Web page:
Magiver. Maybe then instead of broad brushstrokes we can discuss the specifics of particular states?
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Old 05-11-2020, 11:07 AM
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Lip service is being paid to "structured" but it's not. And there is NO information campaign that would even help people make good personal choices. It seems to me that my state, at least, is actively avoiding discouraging people from going back to "normal". I can kind of understand letting people decide what risks they think they should take--but they need good information.
Even if there was a comprehensive information campaign to inform people how to protect themselves it is being undermined by public figures that have decided to characterize such measures as a partisan restriction on Constitutional freedoms.

Washington Post: “Colorado restaurant illegally reopens with no social distancing and hundreds of customers”
The restaurant’s reopening on Mother’s Day, with apparently no social distancing precautions, is the latest example of small businesses bucking their states’ executive orders while fearing for their survival. Under Polis’s “Safer at Home” order, restaurants are still prohibited from offering dine-in service. Colorado has seen more than 19,700 cases of covid-19, along with 973 deaths.
The move drew swift backlash, as state and local officials condemned the restaurant’s disregard for public health protections and some Castle Rock residents feared the restaurant could have worsened covid-19 in the community. A spokeswoman for the governor’s office said in a statement to The Washington Post that the restaurant’s conduct is “endangering the lives of their staff, customers and community." The Tri-County Health Department told CBS Denver it would be following up with the restaurant to take whatever steps necessary to ensure it complies with Polis’s order.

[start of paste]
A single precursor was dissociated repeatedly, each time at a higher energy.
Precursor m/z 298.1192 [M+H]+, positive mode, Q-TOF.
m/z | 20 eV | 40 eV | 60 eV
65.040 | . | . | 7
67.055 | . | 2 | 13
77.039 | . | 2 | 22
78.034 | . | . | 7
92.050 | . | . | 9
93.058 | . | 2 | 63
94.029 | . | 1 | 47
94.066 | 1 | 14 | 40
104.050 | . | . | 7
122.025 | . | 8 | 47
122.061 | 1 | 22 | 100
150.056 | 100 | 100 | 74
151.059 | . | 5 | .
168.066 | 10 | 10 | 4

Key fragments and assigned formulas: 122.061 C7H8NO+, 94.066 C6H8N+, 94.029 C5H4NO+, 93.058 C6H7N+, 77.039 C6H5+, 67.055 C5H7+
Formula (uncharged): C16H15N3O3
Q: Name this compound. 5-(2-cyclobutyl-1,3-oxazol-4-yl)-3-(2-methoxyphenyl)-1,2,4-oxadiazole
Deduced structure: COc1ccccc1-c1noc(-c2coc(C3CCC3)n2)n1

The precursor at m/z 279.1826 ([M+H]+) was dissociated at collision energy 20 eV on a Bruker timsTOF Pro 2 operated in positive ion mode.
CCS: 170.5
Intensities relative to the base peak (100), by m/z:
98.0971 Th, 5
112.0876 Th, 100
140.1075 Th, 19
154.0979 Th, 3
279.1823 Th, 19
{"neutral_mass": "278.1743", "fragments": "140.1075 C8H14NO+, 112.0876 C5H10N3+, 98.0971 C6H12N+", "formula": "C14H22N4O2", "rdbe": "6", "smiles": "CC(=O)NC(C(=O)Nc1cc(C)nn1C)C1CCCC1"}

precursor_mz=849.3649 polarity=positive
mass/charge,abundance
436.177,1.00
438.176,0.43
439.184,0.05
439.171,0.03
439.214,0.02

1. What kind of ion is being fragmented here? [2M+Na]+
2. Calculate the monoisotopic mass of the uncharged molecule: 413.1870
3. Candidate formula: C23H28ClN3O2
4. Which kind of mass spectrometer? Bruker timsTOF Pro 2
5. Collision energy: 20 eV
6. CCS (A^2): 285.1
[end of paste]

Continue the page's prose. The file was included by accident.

...

But the restaurant also had plenty of supporters. Among them was state Rep. Patrick Neville (R), who is also among a number of conservative lawmakers nationwide who have joined their constituents in acts of defiance. He said on Facebook later that he found it “shocking” that, after taking a photograph of himself with Arellano at the restaurant on Sunday, the “left mob is coming after me over this hardcore."
When the people who are supposed to be leading are encouraging defiance, no information campaign or ‘structured reopening’ is going to be effective.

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Old 05-11-2020, 11:44 AM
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I
Those people getting the new treatment protocols, however, are still taking up bed space and equipment in the hospitals, and if they take up too much space for too long, then we're right back at overwhelmed health care systems and plummeting survival rates. It's not enough to improve treatment: we still have to keep the number of people infected and requiring treatment at a manageable number.
We're currently not overwhelming the health care system. We ARE currently in a serious financial situation and we're restoring businesses in an orderly manner.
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Old 05-11-2020, 11:57 AM